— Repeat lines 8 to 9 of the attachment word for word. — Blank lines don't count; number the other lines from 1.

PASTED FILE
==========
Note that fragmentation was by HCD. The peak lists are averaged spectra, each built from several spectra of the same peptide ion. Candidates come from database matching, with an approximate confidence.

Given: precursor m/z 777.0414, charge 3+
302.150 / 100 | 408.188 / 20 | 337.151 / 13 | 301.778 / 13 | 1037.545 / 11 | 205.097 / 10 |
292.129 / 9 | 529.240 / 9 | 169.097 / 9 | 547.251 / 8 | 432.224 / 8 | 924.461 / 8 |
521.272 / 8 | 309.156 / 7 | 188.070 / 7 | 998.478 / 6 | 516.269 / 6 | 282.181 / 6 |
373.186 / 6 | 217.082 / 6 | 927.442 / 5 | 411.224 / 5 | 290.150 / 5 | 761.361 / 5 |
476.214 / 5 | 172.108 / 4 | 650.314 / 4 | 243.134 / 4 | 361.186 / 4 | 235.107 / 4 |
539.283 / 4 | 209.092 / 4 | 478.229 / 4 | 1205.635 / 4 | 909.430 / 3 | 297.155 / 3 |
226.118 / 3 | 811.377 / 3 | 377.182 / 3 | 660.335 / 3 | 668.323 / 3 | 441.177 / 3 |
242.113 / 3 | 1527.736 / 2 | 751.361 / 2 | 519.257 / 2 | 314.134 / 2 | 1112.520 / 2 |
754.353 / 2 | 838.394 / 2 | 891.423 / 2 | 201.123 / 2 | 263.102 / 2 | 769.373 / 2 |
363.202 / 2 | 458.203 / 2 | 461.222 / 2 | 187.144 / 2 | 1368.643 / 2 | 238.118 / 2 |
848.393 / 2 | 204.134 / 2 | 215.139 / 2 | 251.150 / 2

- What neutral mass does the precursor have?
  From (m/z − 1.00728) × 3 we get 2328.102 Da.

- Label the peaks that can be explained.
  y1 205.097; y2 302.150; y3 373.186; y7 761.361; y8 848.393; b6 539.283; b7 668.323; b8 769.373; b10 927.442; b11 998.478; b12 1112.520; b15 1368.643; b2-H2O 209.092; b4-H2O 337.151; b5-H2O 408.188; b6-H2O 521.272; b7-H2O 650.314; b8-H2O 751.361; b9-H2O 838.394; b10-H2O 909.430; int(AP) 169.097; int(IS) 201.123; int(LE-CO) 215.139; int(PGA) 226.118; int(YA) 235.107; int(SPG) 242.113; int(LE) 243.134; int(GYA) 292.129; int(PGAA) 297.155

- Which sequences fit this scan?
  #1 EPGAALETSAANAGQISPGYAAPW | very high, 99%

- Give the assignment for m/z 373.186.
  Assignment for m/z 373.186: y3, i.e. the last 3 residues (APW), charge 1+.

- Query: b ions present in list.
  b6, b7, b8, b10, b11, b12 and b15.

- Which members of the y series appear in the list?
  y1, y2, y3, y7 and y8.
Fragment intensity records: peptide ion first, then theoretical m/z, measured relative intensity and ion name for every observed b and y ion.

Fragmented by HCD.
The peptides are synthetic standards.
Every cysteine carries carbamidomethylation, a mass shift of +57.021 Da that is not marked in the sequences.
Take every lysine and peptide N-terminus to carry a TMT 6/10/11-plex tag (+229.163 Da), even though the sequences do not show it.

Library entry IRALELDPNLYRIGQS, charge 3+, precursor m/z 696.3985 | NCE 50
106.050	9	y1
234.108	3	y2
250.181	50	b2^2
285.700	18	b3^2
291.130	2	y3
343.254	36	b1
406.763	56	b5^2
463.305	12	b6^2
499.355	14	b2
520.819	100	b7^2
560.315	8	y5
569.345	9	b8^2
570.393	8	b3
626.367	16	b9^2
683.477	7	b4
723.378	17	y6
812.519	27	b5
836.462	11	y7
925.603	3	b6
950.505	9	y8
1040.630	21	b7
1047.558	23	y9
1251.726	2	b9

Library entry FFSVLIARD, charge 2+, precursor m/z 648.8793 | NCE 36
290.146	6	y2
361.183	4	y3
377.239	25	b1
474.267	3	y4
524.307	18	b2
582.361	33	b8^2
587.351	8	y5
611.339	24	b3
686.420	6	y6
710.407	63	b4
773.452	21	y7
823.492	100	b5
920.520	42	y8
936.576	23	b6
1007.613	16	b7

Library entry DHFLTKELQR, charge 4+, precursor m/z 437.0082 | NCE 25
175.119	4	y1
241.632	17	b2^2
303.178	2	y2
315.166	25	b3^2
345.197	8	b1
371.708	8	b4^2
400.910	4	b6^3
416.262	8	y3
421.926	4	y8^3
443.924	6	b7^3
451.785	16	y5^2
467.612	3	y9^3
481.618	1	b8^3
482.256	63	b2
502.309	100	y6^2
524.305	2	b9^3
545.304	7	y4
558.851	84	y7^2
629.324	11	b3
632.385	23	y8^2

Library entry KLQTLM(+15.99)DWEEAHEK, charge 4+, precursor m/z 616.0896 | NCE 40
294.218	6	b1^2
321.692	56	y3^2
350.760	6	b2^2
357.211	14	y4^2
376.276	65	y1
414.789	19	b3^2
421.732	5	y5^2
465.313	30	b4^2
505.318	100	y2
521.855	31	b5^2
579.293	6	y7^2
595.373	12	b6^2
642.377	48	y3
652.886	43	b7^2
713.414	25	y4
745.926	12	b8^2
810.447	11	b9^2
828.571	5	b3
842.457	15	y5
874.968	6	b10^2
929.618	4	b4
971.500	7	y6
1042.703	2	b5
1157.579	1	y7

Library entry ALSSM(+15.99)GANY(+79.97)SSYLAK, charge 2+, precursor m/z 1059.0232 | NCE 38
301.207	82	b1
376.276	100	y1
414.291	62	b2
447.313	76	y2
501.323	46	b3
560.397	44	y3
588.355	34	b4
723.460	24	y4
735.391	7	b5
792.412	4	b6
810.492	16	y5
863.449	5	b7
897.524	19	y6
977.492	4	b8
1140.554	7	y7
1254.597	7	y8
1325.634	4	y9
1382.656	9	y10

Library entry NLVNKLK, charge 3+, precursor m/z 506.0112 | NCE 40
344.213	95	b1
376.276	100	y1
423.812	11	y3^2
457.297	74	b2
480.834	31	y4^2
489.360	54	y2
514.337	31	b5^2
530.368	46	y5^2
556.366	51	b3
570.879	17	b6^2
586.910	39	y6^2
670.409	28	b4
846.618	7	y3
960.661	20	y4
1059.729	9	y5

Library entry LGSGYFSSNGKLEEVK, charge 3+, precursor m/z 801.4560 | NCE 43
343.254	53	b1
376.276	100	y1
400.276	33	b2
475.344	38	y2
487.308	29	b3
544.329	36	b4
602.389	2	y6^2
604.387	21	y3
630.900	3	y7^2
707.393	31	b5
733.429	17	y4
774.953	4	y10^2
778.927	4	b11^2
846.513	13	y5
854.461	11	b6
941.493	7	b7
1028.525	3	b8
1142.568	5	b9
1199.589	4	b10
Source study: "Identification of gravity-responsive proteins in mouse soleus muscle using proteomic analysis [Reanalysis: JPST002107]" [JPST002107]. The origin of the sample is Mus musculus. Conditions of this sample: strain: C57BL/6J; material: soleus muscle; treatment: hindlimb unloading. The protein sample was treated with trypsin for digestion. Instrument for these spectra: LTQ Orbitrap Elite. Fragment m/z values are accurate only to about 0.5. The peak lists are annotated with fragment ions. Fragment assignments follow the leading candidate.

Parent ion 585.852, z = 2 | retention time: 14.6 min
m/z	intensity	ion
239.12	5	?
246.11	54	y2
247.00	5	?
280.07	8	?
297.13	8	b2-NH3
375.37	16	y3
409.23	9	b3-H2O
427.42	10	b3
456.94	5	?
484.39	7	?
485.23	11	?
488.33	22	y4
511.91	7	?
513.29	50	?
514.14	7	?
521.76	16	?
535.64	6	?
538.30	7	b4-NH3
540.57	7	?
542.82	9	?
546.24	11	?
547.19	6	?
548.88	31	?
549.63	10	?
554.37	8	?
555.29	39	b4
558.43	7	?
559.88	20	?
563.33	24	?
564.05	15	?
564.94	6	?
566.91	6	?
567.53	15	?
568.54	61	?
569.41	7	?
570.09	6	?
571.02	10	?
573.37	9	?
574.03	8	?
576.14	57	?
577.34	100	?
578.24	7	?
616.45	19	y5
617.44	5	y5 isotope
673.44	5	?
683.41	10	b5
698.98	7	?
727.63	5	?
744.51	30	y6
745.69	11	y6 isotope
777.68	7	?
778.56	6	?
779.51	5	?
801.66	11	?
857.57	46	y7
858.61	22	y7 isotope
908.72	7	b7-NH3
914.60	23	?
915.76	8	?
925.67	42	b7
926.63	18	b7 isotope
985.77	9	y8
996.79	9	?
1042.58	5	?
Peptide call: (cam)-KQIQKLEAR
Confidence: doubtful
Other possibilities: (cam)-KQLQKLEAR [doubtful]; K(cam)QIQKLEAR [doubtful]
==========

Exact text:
539.283 / 4 | 209.092 / 4 | 478.229 / 4 | 1205.635 / 4 | 909.430 / 3 | 297.155 / 3 |
226.118 / 3 | 811.377 / 3 | 377.182 / 3 | 660.335 / 3 | 668.323 / 3 | 441.177 / 3 |